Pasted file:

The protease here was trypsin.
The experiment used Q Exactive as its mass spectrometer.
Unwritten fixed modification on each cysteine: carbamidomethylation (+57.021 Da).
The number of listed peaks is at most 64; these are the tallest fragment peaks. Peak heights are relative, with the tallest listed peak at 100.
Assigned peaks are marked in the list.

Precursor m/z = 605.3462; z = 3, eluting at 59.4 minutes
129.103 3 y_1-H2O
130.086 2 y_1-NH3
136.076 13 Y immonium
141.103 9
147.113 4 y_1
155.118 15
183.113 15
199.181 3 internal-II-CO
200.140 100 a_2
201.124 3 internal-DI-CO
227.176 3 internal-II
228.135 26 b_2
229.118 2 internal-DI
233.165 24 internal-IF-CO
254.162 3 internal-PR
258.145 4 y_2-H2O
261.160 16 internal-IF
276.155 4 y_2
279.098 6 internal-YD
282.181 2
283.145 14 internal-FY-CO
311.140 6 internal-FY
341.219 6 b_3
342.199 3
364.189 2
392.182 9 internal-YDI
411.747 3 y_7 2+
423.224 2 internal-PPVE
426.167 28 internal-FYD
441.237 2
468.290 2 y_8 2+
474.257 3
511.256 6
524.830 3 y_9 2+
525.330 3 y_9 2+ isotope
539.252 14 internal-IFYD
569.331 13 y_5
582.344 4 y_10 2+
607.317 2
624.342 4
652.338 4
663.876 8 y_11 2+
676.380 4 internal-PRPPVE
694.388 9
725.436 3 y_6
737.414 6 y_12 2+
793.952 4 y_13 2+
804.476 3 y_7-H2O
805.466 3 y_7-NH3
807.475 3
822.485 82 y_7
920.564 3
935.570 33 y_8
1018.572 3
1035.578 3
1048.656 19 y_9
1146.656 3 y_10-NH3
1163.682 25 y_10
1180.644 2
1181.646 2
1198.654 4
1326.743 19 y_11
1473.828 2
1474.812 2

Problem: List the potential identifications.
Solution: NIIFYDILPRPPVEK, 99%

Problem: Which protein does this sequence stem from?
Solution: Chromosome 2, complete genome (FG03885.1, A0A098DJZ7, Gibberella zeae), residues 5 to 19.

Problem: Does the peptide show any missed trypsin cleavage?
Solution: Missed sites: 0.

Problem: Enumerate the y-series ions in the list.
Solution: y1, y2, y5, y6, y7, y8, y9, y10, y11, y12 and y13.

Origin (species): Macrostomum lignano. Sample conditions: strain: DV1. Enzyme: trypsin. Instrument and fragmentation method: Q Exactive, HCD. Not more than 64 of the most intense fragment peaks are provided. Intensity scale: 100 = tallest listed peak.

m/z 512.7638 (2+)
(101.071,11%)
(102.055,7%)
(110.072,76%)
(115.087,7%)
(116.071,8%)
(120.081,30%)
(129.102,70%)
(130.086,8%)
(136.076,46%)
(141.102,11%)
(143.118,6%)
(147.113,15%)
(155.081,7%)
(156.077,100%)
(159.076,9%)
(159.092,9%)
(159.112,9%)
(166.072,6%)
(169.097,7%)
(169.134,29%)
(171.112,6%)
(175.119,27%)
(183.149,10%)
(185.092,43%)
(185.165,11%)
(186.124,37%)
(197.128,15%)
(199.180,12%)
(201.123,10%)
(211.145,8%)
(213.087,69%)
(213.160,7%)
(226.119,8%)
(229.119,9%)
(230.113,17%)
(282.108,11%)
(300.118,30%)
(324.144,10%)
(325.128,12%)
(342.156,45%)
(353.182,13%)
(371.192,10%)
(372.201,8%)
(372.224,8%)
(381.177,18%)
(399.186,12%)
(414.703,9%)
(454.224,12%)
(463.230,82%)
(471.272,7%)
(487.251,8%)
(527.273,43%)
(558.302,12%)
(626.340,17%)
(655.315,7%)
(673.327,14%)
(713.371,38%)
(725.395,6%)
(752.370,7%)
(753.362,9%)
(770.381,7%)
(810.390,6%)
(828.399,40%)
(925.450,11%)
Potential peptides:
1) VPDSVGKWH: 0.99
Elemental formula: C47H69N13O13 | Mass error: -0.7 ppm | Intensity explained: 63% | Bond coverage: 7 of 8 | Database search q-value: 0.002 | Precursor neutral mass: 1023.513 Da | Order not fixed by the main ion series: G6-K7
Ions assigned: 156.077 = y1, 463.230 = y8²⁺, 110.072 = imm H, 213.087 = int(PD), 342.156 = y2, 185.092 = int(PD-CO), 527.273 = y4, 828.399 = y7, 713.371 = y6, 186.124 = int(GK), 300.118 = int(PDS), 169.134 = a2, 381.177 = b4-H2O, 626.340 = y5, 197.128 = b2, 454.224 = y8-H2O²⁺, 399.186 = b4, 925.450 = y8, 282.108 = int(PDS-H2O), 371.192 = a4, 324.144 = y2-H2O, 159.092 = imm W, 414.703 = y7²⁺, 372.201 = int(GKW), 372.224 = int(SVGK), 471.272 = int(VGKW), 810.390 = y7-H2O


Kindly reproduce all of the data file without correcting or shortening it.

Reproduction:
The protease here was trypsin.
The experiment used Q Exactive as its mass spectrometer.
Unwritten fixed modification on each cysteine: carbamidomethylation (+57.021 Da).
The number of listed peaks is at most 64; these are the tallest fragment peaks. Peak heights are relative, with the tallest listed peak at 100.
Assigned peaks are marked in the list.

Precursor m/z = 605.3462; z = 3, eluting at 59.4 minutes
129.103 3 y_1-H2O
130.086 2 y_1-NH3
136.076 13 Y immonium
141.103 9
147.113 4 y_1
155.118 15
183.113 15
199.181 3 internal-II-CO
200.140 100 a_2
201.124 3 internal-DI-CO
227.176 3 internal-II
228.135 26 b_2
229.118 2 internal-DI
233.165 24 internal-IF-CO
254.162 3 internal-PR
258.145 4 y_2-H2O
261.160 16 internal-IF
276.155 4 y_2
279.098 6 internal-YD
282.181 2
283.145 14 internal-FY-CO
311.140 6 internal-FY
341.219 6 b_3
342.199 3
364.189 2
392.182 9 internal-YDI
411.747 3 y_7 2+
423.224 2 internal-PPVE
426.167 28 internal-FYD
441.237 2
468.290 2 y_8 2+
474.257 3
511.256 6
524.830 3 y_9 2+
525.330 3 y_9 2+ isotope
539.252 14 internal-IFYD
569.331 13 y_5
582.344 4 y_10 2+
607.317 2
624.342 4
652.338 4
663.876 8 y_11 2+
676.380 4 internal-PRPPVE
694.388 9
725.436 3 y_6
737.414 6 y_12 2+
793.952 4 y_13 2+
804.476 3 y_7-H2O
805.466 3 y_7-NH3
807.475 3
822.485 82 y_7
920.564 3
935.570 33 y_8
1018.572 3
1035.578 3
1048.656 19 y_9
1146.656 3 y_10-NH3
1163.682 25 y_10
1180.644 2
1181.646 2
1198.654 4
1326.743 19 y_11
1473.828 2
1474.812 2

Problem: List the potential identifications.
Solution: NIIFYDILPRPPVEK, 99%

Problem: Which protein does this sequence stem from?
Solution: Chromosome 2, complete genome (FG03885.1, A0A098DJZ7, Gibberella zeae), residues 5 to 19.

Problem: Does the peptide show any missed trypsin cleavage?
Solution: Missed sites: 0.

Problem: Enumerate the y-series ions in the list.
Solution: y1, y2, y5, y6, y7, y8, y9, y10, y11, y12 and y13.

Origin (species): Macrostomum lignano. Sample conditions: strain: DV1. Enzyme: trypsin. Instrument and fragmentation method: Q Exactive, HCD. Not more than 64 of the most intense fragment peaks are provided. Intensity scale: 100 = tallest listed peak.

m/z 512.7638 (2+)
(101.071,11%)
(102.055,7%)
(110.072,76%)
(115.087,7%)
(116.071,8%)
(120.081,30%)
(129.102,70%)
(130.086,8%)
(136.076,46%)
(141.102,11%)
(143.118,6%)
(147.113,15%)
(155.081,7%)
(156.077,100%)
(159.076,9%)
(159.092,9%)
(159.112,9%)
(166.072,6%)
(169.097,7%)
(169.134,29%)
(171.112,6%)
(175.119,27%)
(183.149,10%)
(185.092,43%)
(185.165,11%)
(186.124,37%)
(197.128,15%)
(199.180,12%)
(201.123,10%)
(211.145,8%)
(213.087,69%)
(213.160,7%)
(226.119,8%)
(229.119,9%)
(230.113,17%)
(282.108,11%)
(300.118,30%)
(324.144,10%)
(325.128,12%)
(342.156,45%)
(353.182,13%)
(371.192,10%)
(372.201,8%)
(372.224,8%)
(381.177,18%)
(399.186,12%)
(414.703,9%)
(454.224,12%)
(463.230,82%)
(471.272,7%)
(487.251,8%)
(527.273,43%)
(558.302,12%)
(626.340,17%)
(655.315,7%)
(673.327,14%)
(713.371,38%)
(725.395,6%)
(752.370,7%)
(753.362,9%)
(770.381,7%)
(810.390,6%)
(828.399,40%)
(925.450,11%)
Potential peptides:
1) VPDSVGKWH: 0.99
Elemental formula: C47H69N13O13 | Mass error: -0.7 ppm | Intensity explained: 63% | Bond coverage: 7 of 8 | Database search q-value: 0.002 | Precursor neutral mass: 1023.513 Da | Order not fixed by the main ion series: G6-K7
Ions assigned: 156.077 = y1, 463.230 = y8²⁺, 110.072 = imm H, 213.087 = int(PD), 342.156 = y2, 185.092 = int(PD-CO), 527.273 = y4, 828.399 = y7, 713.371 = y6, 186.124 = int(GK), 300.118 = int(PDS), 169.134 = a2, 381.177 = b4-H2O, 626.340 = y5, 197.128 = b2, 454.224 = y8-H2O²⁺, 399.186 = b4, 925.450 = y8, 282.108 = int(PDS-H2O), 371.192 = a4, 324.144 = y2-H2O, 159.092 = imm W, 414.703 = y7²⁺, 372.201 = int(GKW), 372.224 = int(SVGK), 471.272 = int(VGKW), 810.390 = y7-H2O